About Lynn

lynn jaffeeLynn Jaffee is a licensed acupuncturist and the author of the book, Simple Steps: The Chinese Way to Better Health, a clear and concise explanation of Chinese medicine for the lay person. She is co-author of the book, The BodyWise Woman, a personal health manual for physically active women and girls. Read more about Lynn...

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Politics, Anger, and Liver Stagnation

The election is over, and apparently the voters have spoken. According to the media, they’ve expressed their outrage at the way things are going. Really? Outrage?

When I hear statements in the press or on TV about the anger of the American voters, I immediately think, “There are a lot of people out there with some serious Liver stagnation.” As always my mission is to put things into the context of Chinese medicine, and I love explaining the theory behind rage, anger, and outrage.

In Chinese medicine, all of the organ systems are associated with an emotion. While this may seem far-fetched, consider two things:

  • The Chinese organs have a physical presence, but are also considered to be a system of functioning, so they also have energetic and symbolic significance, too. 
  • We know intuitively that our organs are assoicated with emotions. That’s why we have terms like “heart felt” and “heart broken”, as well as “having a lot of gall”, “butterflies in your stomach”, or “having a gut feeling”.

We we talk about anger, we’re talking about the Chinese liver. Yes, in Western medicine, your liver filters blood. In Chinese medicine it is also associated with the nutritional quality of your blood. But it is also responsible for regulating the smooth flow of everyting in your body, and good health is all about smooth movement. Like sap gently rising in a tree, your digestion, blood, muscles, menstrual cycles–and even your emotions–need to flow gently, too.

When your emotions don’t flow gently, they get out of control, and your Chinese Liver stagnates. This means that you’re stuck emotionally, which beyond the anger, can also cause depression, irritibility, and even restlessness and insomnia. The most common cause of those stuck emotions is something the Chinese call unfulfilled desires. Though that may sound sexual, unfulfilled desires are more about whether or not you’re living your life in a way that you want. This is aggravated in three ways:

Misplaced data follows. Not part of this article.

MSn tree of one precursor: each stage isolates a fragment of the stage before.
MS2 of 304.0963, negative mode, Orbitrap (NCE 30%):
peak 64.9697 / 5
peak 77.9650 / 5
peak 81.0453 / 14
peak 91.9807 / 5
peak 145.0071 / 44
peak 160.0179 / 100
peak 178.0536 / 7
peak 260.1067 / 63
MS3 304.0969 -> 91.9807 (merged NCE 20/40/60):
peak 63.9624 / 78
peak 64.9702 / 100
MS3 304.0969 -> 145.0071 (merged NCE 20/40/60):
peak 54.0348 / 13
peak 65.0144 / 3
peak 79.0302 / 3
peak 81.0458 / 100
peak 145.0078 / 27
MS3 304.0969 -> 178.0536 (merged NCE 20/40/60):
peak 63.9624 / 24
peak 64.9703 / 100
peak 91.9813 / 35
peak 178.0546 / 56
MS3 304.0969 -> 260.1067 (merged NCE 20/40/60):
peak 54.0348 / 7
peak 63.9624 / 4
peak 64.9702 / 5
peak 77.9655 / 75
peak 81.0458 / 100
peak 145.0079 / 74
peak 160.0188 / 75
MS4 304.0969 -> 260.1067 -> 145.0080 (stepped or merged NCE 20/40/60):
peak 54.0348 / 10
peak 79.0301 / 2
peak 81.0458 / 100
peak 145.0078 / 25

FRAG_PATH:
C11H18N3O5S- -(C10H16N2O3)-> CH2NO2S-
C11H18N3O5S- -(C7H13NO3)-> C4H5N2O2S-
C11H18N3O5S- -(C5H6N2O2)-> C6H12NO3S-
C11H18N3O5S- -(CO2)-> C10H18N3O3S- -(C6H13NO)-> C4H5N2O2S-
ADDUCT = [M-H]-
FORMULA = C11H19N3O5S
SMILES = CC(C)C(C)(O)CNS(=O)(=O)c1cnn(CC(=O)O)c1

• First, the greater the difference between your life as it is and the life that you want, the greater the opportunity for your liver to stagnate. 
  • Also, those people who stuff their emotions and don’t express their feelings are more likely to be stuck emotionally.  
  • Finally, those who are dissatisfied with the circumstances of their lives, but don’t do anything to change their situation are also at risk for health problems related to liver stagnation.

This election has been so fraught with anger and ill-feeling that it’s time for a little flow. So if the political landscape in America is not to your liking, then yeah, I suppose anger is one way to go–just know however, that it’s stagnating your liver.

1 comment to Politics, Anger, and Liver Stagnation

  • […] Acupuncture Health Insights: Another true blue. Lynn Jaffee can always find a way to bring everything back to the chinese medicine perspective. This time, she takes the media’s description of “outraged voters” and relates it to liver stagnations. Jaffee discuses how anger and rage are deeply related to liver function. Read on to see the connection. […]